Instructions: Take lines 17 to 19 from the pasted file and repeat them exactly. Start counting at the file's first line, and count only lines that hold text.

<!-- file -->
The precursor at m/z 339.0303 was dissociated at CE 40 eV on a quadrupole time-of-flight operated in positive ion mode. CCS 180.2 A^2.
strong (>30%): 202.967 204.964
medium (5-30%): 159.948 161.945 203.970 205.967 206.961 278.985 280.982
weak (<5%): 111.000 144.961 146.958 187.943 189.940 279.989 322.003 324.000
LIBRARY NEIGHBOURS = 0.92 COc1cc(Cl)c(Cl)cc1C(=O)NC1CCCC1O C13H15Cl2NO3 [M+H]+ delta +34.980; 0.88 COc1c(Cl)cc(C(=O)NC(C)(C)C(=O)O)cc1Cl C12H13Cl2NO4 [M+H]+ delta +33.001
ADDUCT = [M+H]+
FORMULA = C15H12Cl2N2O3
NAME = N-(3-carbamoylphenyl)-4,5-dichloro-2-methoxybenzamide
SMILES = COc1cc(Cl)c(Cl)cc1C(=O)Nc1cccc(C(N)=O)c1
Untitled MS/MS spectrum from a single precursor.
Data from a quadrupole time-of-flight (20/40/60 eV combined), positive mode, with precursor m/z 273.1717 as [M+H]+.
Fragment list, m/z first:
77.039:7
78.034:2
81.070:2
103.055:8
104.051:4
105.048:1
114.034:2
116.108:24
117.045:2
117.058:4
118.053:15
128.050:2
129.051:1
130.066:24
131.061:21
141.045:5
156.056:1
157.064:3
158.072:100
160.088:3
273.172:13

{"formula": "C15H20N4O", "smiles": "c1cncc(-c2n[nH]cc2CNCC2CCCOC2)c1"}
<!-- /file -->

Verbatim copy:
104.051:4
105.048:1
114.034:2